A hearing in Camden County Superior Court Tuesday will determine if Camden County can move forward with its purchase of land for its planned spaceport or if it has to temporarily delay the purchase until the probate court evaluates a request to let voters decide the matter.
The Federal Aviation Administration last month gave Camden County its long sought after license to operate a spaceport, but the rural south Georgia county doesn’t yet own the property from which the rockets would launch.
Local opponents of the project in late December invoked a seldom-used provision of the Georgia Constitution and filed a petition with what they claim are signatures from at least 10 percent of the county’s voters requesting a referendum on the land purchase. Organizers, including named plaintiffs James Goodman and Paul Harris, calculated that 3,450 signatures were needed based on voter rolls.
A temporary restraining order was granted in December to prevent the land purchase until the injunction hearing, initially scheduled for Jan. 5 but postponed to Jan. 11. Judge Stephen Scarlett will determine if the county can be barred from the purchase of 4,000 acres from Union Carbide until that petition can be vetted in probate court. If the petition meets the requirements for a referendum, the vote would be held by mid-March.
The county-led project aims to launch small rockets from the former industrial site. The small commercial rockets would lift off from the marsh-front site on the mainland and soar over nearby Cumberland Island National Seashore, a concern for visitors to the national park and residents alike. A dozen other spaceports are already licensed around the U.S., but none of them launch rockets vertically over nearby residents.
In its motion to dismiss the request for an injunction Camden County Attorney John Myers notes that some residents signed the petition multiple times. In its examination of about a quarter of the signatures, the county found 41 duplicates. This constitutes fraud, the brief concludes.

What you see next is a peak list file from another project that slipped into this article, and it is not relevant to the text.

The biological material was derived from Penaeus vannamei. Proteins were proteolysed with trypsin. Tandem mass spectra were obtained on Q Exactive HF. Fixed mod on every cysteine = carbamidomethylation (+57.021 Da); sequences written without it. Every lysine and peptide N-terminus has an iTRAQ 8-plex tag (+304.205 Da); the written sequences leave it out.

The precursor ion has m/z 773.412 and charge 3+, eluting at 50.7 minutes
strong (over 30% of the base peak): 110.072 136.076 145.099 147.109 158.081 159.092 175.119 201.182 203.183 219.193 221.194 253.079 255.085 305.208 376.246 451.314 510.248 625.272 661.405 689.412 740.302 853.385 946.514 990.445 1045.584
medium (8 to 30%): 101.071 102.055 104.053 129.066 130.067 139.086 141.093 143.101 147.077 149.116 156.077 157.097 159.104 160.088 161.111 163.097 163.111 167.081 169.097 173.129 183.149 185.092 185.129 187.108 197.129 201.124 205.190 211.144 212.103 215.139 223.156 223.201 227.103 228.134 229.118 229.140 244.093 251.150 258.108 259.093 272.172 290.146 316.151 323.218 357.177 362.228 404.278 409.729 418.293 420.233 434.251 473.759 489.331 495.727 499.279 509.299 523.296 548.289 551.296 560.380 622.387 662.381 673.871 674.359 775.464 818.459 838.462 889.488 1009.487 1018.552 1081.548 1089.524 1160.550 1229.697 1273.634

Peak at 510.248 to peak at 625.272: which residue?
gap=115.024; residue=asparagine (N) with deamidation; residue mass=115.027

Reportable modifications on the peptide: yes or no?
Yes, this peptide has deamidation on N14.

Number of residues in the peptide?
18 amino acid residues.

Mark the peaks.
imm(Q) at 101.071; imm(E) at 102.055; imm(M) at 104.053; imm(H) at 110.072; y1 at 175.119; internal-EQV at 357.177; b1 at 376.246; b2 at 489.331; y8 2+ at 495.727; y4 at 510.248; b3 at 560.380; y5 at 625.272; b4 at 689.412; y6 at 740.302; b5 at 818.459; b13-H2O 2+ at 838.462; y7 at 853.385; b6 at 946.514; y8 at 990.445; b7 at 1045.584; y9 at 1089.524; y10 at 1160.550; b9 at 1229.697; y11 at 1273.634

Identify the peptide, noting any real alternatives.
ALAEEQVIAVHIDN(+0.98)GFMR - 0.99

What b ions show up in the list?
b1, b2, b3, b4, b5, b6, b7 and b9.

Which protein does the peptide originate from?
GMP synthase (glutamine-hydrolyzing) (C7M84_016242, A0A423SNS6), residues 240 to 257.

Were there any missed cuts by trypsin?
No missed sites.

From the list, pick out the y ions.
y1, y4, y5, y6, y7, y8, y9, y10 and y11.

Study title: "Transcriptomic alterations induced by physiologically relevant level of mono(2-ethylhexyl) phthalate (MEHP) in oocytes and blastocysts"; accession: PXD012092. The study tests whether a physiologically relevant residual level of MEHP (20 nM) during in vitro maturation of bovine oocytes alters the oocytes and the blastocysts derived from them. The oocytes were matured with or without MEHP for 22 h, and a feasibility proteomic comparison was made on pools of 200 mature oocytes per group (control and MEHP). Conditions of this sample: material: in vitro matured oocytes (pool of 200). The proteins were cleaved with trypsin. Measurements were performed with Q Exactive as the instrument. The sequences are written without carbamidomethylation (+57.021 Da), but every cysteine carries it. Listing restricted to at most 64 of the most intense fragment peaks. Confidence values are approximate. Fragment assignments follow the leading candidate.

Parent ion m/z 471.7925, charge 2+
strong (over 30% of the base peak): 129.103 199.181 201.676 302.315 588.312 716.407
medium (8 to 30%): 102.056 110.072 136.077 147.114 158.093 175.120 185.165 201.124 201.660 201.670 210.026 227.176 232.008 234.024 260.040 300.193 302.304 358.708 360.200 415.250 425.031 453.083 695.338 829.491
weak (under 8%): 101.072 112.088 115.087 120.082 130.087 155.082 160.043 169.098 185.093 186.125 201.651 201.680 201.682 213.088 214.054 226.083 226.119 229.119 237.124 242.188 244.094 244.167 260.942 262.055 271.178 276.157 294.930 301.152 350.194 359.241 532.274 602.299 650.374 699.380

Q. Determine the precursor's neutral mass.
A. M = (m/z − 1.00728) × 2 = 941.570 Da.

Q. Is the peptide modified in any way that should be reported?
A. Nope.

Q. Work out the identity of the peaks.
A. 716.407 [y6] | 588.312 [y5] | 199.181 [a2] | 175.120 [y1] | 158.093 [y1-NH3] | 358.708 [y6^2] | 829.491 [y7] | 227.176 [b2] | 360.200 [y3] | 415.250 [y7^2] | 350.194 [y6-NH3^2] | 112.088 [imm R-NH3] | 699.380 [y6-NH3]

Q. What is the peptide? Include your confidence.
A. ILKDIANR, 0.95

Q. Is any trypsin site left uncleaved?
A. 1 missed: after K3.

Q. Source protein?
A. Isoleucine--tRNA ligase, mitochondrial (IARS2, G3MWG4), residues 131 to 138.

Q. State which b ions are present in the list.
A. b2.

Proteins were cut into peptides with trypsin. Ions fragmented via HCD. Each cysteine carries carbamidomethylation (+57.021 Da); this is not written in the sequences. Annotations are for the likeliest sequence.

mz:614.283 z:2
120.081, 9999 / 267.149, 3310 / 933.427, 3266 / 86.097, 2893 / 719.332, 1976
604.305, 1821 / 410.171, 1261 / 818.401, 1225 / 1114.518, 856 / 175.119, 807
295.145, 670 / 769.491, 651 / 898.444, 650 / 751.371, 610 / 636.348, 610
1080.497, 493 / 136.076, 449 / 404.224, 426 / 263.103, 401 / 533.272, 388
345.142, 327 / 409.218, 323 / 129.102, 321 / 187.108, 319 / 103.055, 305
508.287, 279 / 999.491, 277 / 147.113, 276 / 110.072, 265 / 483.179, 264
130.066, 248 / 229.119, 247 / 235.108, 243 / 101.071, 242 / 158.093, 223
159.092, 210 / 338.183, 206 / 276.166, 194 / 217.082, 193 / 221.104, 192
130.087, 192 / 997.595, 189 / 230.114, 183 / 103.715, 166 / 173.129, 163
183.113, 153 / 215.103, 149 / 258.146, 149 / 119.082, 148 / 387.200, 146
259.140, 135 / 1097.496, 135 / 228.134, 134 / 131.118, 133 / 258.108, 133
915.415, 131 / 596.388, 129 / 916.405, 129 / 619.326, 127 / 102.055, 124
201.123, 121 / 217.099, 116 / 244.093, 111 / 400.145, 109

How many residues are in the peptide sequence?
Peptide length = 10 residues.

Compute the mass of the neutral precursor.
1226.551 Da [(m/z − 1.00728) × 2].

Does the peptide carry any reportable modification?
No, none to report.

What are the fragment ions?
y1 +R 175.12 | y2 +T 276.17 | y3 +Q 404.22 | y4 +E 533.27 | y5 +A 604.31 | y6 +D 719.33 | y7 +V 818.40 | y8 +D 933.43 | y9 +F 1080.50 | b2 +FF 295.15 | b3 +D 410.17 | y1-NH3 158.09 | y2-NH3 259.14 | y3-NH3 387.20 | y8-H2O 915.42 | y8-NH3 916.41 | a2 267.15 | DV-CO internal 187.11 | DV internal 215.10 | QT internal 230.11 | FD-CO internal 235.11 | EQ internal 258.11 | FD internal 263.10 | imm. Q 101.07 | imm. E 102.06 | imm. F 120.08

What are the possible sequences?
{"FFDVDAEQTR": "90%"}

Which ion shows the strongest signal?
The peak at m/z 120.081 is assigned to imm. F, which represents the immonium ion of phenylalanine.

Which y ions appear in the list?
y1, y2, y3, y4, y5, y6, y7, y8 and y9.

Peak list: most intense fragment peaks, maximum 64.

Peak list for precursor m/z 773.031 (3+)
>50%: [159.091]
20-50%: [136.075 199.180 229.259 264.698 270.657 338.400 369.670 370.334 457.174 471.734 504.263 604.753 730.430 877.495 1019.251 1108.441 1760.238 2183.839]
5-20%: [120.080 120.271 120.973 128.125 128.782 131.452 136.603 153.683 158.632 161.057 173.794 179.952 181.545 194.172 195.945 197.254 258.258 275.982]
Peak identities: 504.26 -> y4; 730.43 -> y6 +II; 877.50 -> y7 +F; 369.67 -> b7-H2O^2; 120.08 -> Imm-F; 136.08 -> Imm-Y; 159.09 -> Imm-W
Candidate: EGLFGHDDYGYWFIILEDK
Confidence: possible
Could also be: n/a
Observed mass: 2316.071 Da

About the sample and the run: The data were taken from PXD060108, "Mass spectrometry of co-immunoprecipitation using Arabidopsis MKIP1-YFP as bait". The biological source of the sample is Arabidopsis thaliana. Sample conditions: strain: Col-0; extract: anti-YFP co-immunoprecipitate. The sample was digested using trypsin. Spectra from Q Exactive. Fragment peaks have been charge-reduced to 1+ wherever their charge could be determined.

“Defendant asserts that the willing and knowing inclusion of duplicate signatures and multiple petition formats is a deliberate attempt to cause confusion and delay in the accurate tabulation and verification of the signatures needed and is intended to mislead the Court as to the accuracy and numerical sufficiency of the proposed signatures and is thus a fraud upon the court,” Myers wrote in his brief.
The county subpoenaed both named plaintiffs and at least three other petition signers to be questioned at the hearing.
Megan Desrosiers, executive director of One Hundred Miles, helped collect and verify signatures. She’s confident the probate court will find them sufficient.
“The reason they’ve subpoenaed those three is because they signed a petition multiple times, and they’re trying to say that the petitioners are willfully trying to mislead the probate court into thinking that they have more signatures than they have,” said Desrosiers, who verified and counted signatures herself. “I counted them, and I did not count duplicates.”
County Attorney John Myers also argues in his brief that the plaintiffs waited too long to bring their petitions to probate and superior court. The requests were filed Dec. 14 and the county’s option to buy the property expires Jan. 13.
But the county did not make its option deadline public until the December hearing.
“That option, I would make a representation to the court, does not run out until mid January, January 13 to be precise,” Myers said at that hearing. “The option has not been exercised, that option may be extended, that option may be dropped at that time.”
The option has previously been extended, but the county didn’t make the terms public, said Plaintiffs’ Attorney Dana Braun.
“In all these years the only thing that’s been produced is this agreement from 2015 which expired in 2018,” he said in a telephone interview.
Myers has also asked the judge that if the injunction is ordered, to require the plaintiffs to “post security of $20 million, an amount twice that of the expenditures to date ($10,332,310)” to protect the county from the injury that the delay could produce. A delay could either “kill the deal” or force the county to pay Union Carbide to extend the option, he wrote.
Neither Myers nor Union Carbide immediately responded to a request for comment.